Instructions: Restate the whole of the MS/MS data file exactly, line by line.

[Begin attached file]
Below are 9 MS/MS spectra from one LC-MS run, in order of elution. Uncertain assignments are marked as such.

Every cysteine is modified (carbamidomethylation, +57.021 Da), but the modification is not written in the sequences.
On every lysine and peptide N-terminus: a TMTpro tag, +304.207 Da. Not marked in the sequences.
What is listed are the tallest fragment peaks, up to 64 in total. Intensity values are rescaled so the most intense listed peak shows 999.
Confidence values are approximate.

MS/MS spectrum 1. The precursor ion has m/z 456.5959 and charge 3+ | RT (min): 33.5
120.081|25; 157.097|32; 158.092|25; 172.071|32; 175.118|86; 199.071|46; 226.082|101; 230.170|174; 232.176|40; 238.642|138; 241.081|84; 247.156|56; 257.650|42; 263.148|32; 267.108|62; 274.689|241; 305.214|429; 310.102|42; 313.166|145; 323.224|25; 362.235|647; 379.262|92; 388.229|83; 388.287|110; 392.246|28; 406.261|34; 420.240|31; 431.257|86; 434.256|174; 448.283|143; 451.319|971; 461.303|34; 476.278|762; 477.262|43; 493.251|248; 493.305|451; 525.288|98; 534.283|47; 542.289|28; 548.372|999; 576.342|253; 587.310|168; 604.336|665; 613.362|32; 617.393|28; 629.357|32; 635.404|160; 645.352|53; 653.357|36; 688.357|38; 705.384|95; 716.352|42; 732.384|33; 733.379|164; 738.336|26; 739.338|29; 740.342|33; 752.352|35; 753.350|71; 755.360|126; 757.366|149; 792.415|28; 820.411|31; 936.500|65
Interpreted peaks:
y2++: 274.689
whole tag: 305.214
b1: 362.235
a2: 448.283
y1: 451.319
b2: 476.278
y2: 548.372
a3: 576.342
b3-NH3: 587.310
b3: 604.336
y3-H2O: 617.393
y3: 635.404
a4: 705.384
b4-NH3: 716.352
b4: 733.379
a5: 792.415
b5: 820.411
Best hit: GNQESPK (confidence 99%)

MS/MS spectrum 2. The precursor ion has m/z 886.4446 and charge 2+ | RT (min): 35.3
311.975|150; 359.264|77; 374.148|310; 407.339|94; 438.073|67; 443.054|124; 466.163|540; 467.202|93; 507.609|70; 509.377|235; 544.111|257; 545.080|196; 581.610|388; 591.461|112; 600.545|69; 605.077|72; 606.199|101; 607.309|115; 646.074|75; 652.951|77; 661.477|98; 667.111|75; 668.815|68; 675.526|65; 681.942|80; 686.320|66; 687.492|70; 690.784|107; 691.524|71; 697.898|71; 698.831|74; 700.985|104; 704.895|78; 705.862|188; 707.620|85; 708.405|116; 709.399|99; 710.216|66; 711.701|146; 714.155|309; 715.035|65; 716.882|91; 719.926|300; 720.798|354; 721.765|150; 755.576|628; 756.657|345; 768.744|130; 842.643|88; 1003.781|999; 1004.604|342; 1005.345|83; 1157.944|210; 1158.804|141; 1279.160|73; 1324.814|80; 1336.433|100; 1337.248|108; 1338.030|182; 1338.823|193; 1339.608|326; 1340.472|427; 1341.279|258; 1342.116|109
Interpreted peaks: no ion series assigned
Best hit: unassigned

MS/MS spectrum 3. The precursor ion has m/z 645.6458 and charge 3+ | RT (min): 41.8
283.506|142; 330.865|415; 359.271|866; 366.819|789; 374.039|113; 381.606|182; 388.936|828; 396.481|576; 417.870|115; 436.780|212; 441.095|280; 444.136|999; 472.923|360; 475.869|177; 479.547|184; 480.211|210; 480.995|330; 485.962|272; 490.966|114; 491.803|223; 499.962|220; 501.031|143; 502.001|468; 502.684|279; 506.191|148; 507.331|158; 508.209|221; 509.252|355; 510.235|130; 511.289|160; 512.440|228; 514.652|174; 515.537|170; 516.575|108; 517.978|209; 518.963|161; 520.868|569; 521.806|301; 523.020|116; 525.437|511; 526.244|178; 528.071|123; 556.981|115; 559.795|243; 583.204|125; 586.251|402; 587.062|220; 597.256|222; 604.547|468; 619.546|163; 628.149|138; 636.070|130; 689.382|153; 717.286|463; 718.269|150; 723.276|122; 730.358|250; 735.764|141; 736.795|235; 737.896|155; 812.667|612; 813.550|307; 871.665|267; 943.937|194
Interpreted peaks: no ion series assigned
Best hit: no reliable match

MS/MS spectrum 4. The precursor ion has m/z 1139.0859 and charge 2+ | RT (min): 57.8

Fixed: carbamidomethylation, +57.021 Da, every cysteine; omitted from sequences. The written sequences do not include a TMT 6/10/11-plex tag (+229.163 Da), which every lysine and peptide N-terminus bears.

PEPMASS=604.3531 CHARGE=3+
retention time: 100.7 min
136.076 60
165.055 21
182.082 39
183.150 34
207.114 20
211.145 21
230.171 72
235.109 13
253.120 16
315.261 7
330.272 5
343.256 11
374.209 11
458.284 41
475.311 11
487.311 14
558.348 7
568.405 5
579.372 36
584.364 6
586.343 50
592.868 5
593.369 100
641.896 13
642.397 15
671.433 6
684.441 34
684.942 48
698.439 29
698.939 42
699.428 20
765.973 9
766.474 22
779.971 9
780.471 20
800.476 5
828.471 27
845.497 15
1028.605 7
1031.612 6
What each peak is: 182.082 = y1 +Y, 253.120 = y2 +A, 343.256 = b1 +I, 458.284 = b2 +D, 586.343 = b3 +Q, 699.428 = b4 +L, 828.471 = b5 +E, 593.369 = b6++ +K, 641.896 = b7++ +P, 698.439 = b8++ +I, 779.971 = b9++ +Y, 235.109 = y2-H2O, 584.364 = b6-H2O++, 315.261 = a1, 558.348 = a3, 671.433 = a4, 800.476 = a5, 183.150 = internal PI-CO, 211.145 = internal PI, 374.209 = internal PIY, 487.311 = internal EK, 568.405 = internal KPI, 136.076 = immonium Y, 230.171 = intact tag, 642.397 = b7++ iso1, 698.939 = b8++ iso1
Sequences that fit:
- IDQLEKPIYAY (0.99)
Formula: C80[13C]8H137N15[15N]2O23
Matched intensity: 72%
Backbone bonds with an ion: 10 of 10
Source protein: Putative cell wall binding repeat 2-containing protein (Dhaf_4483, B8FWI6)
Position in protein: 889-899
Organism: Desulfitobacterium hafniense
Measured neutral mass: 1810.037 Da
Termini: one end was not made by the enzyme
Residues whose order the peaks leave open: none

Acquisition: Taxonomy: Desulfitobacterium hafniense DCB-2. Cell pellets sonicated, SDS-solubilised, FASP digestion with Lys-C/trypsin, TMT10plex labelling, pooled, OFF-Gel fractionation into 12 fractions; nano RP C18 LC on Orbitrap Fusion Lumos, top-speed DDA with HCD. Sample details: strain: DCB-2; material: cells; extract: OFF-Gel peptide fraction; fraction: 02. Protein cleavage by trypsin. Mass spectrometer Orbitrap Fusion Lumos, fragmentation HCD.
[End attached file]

Below are 9 MS/MS spectra from one LC-MS run, in order of elution. Uncertain assignments are marked as such.

Every cysteine is modified (carbamidomethylation, +57.021 Da), but the modification is not written in the sequences.
On every lysine and peptide N-terminus: a TMTpro tag, +304.207 Da. Not marked in the sequences.
What is listed are the tallest fragment peaks, up to 64 in total. Intensity values are rescaled so the most intense listed peak shows 999.
Confidence values are approximate.

MS/MS spectrum 1. The precursor ion has m/z 456.5959 and charge 3+ | RT (min): 33.5
120.081|25; 157.097|32; 158.092|25; 172.071|32; 175.118|86; 199.071|46; 226.082|101; 230.170|174; 232.176|40; 238.642|138; 241.081|84; 247.156|56; 257.650|42; 263.148|32; 267.108|62; 274.689|241; 305.214|429; 310.102|42; 313.166|145; 323.224|25; 362.235|647; 379.262|92; 388.229|83; 388.287|110; 392.246|28; 406.261|34; 420.240|31; 431.257|86; 434.256|174; 448.283|143; 451.319|971; 461.303|34; 476.278|762; 477.262|43; 493.251|248; 493.305|451; 525.288|98; 534.283|47; 542.289|28; 548.372|999; 576.342|253; 587.310|168; 604.336|665; 613.362|32; 617.393|28; 629.357|32; 635.404|160; 645.352|53; 653.357|36; 688.357|38; 705.384|95; 716.352|42; 732.384|33; 733.379|164; 738.336|26; 739.338|29; 740.342|33; 752.352|35; 753.350|71; 755.360|126; 757.366|149; 792.415|28; 820.411|31; 936.500|65
Interpreted peaks:
y2++: 274.689
whole tag: 305.214
b1: 362.235
a2: 448.283
y1: 451.319
b2: 476.278
y2: 548.372
a3: 576.342
b3-NH3: 587.310
b3: 604.336
y3-H2O: 617.393
y3: 635.404
a4: 705.384
b4-NH3: 716.352
b4: 733.379
a5: 792.415
b5: 820.411
Best hit: GNQESPK (confidence 99%)

MS/MS spectrum 2. The precursor ion has m/z 886.4446 and charge 2+ | RT (min): 35.3
311.975|150; 359.264|77; 374.148|310; 407.339|94; 438.073|67; 443.054|124; 466.163|540; 467.202|93; 507.609|70; 509.377|235; 544.111|257; 545.080|196; 581.610|388; 591.461|112; 600.545|69; 605.077|72; 606.199|101; 607.309|115; 646.074|75; 652.951|77; 661.477|98; 667.111|75; 668.815|68; 675.526|65; 681.942|80; 686.320|66; 687.492|70; 690.784|107; 691.524|71; 697.898|71; 698.831|74; 700.985|104; 704.895|78; 705.862|188; 707.620|85; 708.405|116; 709.399|99; 710.216|66; 711.701|146; 714.155|309; 715.035|65; 716.882|91; 719.926|300; 720.798|354; 721.765|150; 755.576|628; 756.657|345; 768.744|130; 842.643|88; 1003.781|999; 1004.604|342; 1005.345|83; 1157.944|210; 1158.804|141; 1279.160|73; 1324.814|80; 1336.433|100; 1337.248|108; 1338.030|182; 1338.823|193; 1339.608|326; 1340.472|427; 1341.279|258; 1342.116|109
Interpreted peaks: no ion series assigned
Best hit: unassigned

MS/MS spectrum 3. The precursor ion has m/z 645.6458 and charge 3+ | RT (min): 41.8
283.506|142; 330.865|415; 359.271|866; 366.819|789; 374.039|113; 381.606|182; 388.936|828; 396.481|576; 417.870|115; 436.780|212; 441.095|280; 444.136|999; 472.923|360; 475.869|177; 479.547|184; 480.211|210; 480.995|330; 485.962|272; 490.966|114; 491.803|223; 499.962|220; 501.031|143; 502.001|468; 502.684|279; 506.191|148; 507.331|158; 508.209|221; 509.252|355; 510.235|130; 511.289|160; 512.440|228; 514.652|174; 515.537|170; 516.575|108; 517.978|209; 518.963|161; 520.868|569; 521.806|301; 523.020|116; 525.437|511; 526.244|178; 528.071|123; 556.981|115; 559.795|243; 583.204|125; 586.251|402; 587.062|220; 597.256|222; 604.547|468; 619.546|163; 628.149|138; 636.070|130; 689.382|153; 717.286|463; 718.269|150; 723.276|122; 730.358|250; 735.764|141; 736.795|235; 737.896|155; 812.667|612; 813.550|307; 871.665|267; 943.937|194
Interpreted peaks: no ion series assigned
Best hit: no reliable match

MS/MS spectrum 4. The precursor ion has m/z 1139.0859 and charge 2+ | RT (min): 57.8

Fixed: carbamidomethylation, +57.021 Da, every cysteine; omitted from sequences. The written sequences do not include a TMT 6/10/11-plex tag (+229.163 Da), which every lysine and peptide N-terminus bears.

PEPMASS=604.3531 CHARGE=3+
retention time: 100.7 min
136.076 60
165.055 21
182.082 39
183.150 34
207.114 20
211.145 21
230.171 72
235.109 13
253.120 16
315.261 7
330.272 5
343.256 11
374.209 11
458.284 41
475.311 11
487.311 14
558.348 7
568.405 5
579.372 36
584.364 6
586.343 50
592.868 5
593.369 100
641.896 13
642.397 15
671.433 6
684.441 34
684.942 48
698.439 29
698.939 42
699.428 20
765.973 9
766.474 22
779.971 9
780.471 20
800.476 5
828.471 27
845.497 15
1028.605 7
1031.612 6
What each peak is: 182.082 = y1 +Y, 253.120 = y2 +A, 343.256 = b1 +I, 458.284 = b2 +D, 586.343 = b3 +Q, 699.428 = b4 +L, 828.471 = b5 +E, 593.369 = b6++ +K, 641.896 = b7++ +P, 698.439 = b8++ +I, 779.971 = b9++ +Y, 235.109 = y2-H2O, 584.364 = b6-H2O++, 315.261 = a1, 558.348 = a3, 671.433 = a4, 800.476 = a5, 183.150 = internal PI-CO, 211.145 = internal PI, 374.209 = internal PIY, 487.311 = internal EK, 568.405 = internal KPI, 136.076 = immonium Y, 230.171 = intact tag, 642.397 = b7++ iso1, 698.939 = b8++ iso1
Sequences that fit:
- IDQLEKPIYAY (0.99)
Formula: C80[13C]8H137N15[15N]2O23
Matched intensity: 72%
Backbone bonds with an ion: 10 of 10
Source protein: Putative cell wall binding repeat 2-containing protein (Dhaf_4483, B8FWI6)
Position in protein: 889-899
Organism: Desulfitobacterium hafniense
Measured neutral mass: 1810.037 Da
Termini: one end was not made by the enzyme
Residues whose order the peaks leave open: none

Acquisition: Taxonomy: Desulfitobacterium hafniense DCB-2. Cell pellets sonicated, SDS-solubilised, FASP digestion with Lys-C/trypsin, TMT10plex labelling, pooled, OFF-Gel fractionation into 12 fractions; nano RP C18 LC on Orbitrap Fusion Lumos, top-speed DDA with HCD. Sample details: strain: DCB-2; material: cells; extract: OFF-Gel peptide fraction; fraction: 02. Protein cleavage by trypsin. Mass spectrometer Orbitrap Fusion Lumos, fragmentation HCD.